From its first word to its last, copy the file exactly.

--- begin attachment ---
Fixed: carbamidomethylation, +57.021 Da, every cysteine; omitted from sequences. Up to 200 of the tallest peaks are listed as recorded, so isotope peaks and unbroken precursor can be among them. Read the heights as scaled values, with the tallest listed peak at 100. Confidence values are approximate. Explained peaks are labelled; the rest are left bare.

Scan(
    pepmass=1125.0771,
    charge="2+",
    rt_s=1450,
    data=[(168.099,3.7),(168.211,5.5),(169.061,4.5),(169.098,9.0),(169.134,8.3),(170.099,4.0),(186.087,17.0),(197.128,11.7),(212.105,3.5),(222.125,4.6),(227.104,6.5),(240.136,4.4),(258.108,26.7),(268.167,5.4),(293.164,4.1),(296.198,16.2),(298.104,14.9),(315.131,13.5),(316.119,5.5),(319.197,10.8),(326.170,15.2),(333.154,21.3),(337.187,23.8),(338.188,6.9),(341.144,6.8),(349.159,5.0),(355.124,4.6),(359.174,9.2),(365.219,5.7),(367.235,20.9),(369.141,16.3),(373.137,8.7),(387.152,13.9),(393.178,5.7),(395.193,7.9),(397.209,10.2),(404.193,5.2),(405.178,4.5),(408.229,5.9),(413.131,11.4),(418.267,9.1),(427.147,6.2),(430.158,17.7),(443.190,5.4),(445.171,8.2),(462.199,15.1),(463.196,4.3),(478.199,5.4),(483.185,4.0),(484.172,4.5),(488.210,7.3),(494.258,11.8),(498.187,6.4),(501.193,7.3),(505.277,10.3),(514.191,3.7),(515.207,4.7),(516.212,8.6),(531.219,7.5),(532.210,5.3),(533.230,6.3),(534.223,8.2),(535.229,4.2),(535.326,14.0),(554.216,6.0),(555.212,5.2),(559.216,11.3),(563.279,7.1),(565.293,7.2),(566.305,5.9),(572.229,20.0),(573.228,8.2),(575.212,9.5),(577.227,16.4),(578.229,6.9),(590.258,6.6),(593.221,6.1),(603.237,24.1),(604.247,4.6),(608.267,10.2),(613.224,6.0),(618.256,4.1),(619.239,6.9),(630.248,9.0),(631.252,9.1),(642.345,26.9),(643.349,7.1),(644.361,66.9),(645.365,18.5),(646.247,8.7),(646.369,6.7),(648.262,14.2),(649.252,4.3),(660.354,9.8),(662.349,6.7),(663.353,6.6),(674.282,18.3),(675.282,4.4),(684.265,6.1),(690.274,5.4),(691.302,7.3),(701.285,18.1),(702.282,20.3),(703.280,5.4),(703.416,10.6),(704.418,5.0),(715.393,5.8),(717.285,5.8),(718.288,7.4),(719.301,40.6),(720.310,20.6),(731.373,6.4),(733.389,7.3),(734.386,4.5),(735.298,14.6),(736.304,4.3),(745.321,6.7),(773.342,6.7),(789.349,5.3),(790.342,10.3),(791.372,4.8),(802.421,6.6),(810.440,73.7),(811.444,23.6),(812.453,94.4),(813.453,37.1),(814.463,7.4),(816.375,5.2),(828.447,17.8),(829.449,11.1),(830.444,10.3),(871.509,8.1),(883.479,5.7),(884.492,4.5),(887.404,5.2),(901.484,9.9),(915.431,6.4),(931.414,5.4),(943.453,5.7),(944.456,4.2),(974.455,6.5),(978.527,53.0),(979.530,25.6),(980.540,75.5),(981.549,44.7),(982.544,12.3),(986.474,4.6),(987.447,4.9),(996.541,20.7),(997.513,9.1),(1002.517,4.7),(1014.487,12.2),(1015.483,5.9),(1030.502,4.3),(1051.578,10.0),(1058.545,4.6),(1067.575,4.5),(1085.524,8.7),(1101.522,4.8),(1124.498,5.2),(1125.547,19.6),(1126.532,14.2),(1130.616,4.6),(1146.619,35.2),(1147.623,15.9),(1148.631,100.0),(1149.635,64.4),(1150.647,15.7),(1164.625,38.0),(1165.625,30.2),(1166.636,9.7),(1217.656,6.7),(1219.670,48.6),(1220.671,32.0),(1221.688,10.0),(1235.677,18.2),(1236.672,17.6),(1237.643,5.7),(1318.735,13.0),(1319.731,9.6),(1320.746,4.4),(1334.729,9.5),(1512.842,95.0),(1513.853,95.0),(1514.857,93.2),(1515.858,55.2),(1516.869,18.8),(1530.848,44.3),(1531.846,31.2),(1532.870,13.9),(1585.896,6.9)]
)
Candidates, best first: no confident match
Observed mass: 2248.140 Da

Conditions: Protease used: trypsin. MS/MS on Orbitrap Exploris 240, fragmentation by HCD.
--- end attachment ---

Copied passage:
Fixed: carbamidomethylation, +57.021 Da, every cysteine; omitted from sequences. Up to 200 of the tallest peaks are listed as recorded, so isotope peaks and unbroken precursor can be among them. Read the heights as scaled values, with the tallest listed peak at 100. Confidence values are approximate. Explained peaks are labelled; the rest are left bare.

Scan(
    pepmass=1125.0771,
    charge="2+",
    rt_s=1450,
    data=[(168.099,3.7),(168.211,5.5),(169.061,4.5),(169.098,9.0),(169.134,8.3),(170.099,4.0),(186.087,17.0),(197.128,11.7),(212.105,3.5),(222.125,4.6),(227.104,6.5),(240.136,4.4),(258.108,26.7),(268.167,5.4),(293.164,4.1),(296.198,16.2),(298.104,14.9),(315.131,13.5),(316.119,5.5),(319.197,10.8),(326.170,15.2),(333.154,21.3),(337.187,23.8),(338.188,6.9),(341.144,6.8),(349.159,5.0),(355.124,4.6),(359.174,9.2),(365.219,5.7),(367.235,20.9),(369.141,16.3),(373.137,8.7),(387.152,13.9),(393.178,5.7),(395.193,7.9),(397.209,10.2),(404.193,5.2),(405.178,4.5),(408.229,5.9),(413.131,11.4),(418.267,9.1),(427.147,6.2),(430.158,17.7),(443.190,5.4),(445.171,8.2),(462.199,15.1),(463.196,4.3),(478.199,5.4),(483.185,4.0),(484.172,4.5),(488.210,7.3),(494.258,11.8),(498.187,6.4),(501.193,7.3),(505.277,10.3),(514.191,3.7),(515.207,4.7),(516.212,8.6),(531.219,7.5),(532.210,5.3),(533.230,6.3),(534.223,8.2),(535.229,4.2),(535.326,14.0),(554.216,6.0),(555.212,5.2),(559.216,11.3),(563.279,7.1),(565.293,7.2),(566.305,5.9),(572.229,20.0),(573.228,8.2),(575.212,9.5),(577.227,16.4),(578.229,6.9),(590.258,6.6),(593.221,6.1),(603.237,24.1),(604.247,4.6),(608.267,10.2),(613.224,6.0),(618.256,4.1),(619.239,6.9),(630.248,9.0),(631.252,9.1),(642.345,26.9),(643.349,7.1),(644.361,66.9),(645.365,18.5),(646.247,8.7),(646.369,6.7),(648.262,14.2),(649.252,4.3),(660.354,9.8),(662.349,6.7),(663.353,6.6),(674.282,18.3),(675.282,4.4),(684.265,6.1),(690.274,5.4),(691.302,7.3),(701.285,18.1),(702.282,20.3),(703.280,5.4),(703.416,10.6),(704.418,5.0),(715.393,5.8),(717.285,5.8),(718.288,7.4),(719.301,40.6),(720.310,20.6),(731.373,6.4),(733.389,7.3),(734.386,4.5),(735.298,14.6),(736.304,4.3),(745.321,6.7),(773.342,6.7),(789.349,5.3),(790.342,10.3),(791.372,4.8),(802.421,6.6),(810.440,73.7),(811.444,23.6),(812.453,94.4),(813.453,37.1),(814.463,7.4),(816.375,5.2),(828.447,17.8),(829.449,11.1),(830.444,10.3),(871.509,8.1),(883.479,5.7),(884.492,4.5),(887.404,5.2),(901.484,9.9),(915.431,6.4),(931.414,5.4),(943.453,5.7),(944.456,4.2),(974.455,6.5),(978.527,53.0),(979.530,25.6),(980.540,75.5),(981.549,44.7),(982.544,12.3),(986.474,4.6),(987.447,4.9),(996.541,20.7),(997.513,9.1),(1002.517,4.7),(1014.487,12.2),(1015.483,5.9),(1030.502,4.3),(1051.578,10.0),(1058.545,4.6),(1067.575,4.5),(1085.524,8.7),(1101.522,4.8),(1124.498,5.2),(1125.547,19.6),(1126.532,14.2),(1130.616,4.6),(1146.619,35.2),(1147.623,15.9),(1148.631,100.0),(1149.635,64.4),(1150.647,15.7),(1164.625,38.0),(1165.625,30.2),(1166.636,9.7),(1217.656,6.7),(1219.670,48.6),(1220.671,32.0),(1221.688,10.0),(1235.677,18.2),(1236.672,17.6),(1237.643,5.7),(1318.735,13.0),(1319.731,9.6),(1320.746,4.4),(1334.729,9.5),(1512.842,95.0),(1513.853,95.0),(1514.857,93.2),(1515.858,55.2),(1516.869,18.8),(1530.848,44.3),(1531.846,31.2),(1532.870,13.9),(1585.896,6.9)]
)
Candidates, best first: no confident match
Observed mass: 2248.140 Da

Conditions: Protease used: trypsin. MS/MS on Orbitrap Exploris 240, fragmentation by HCD.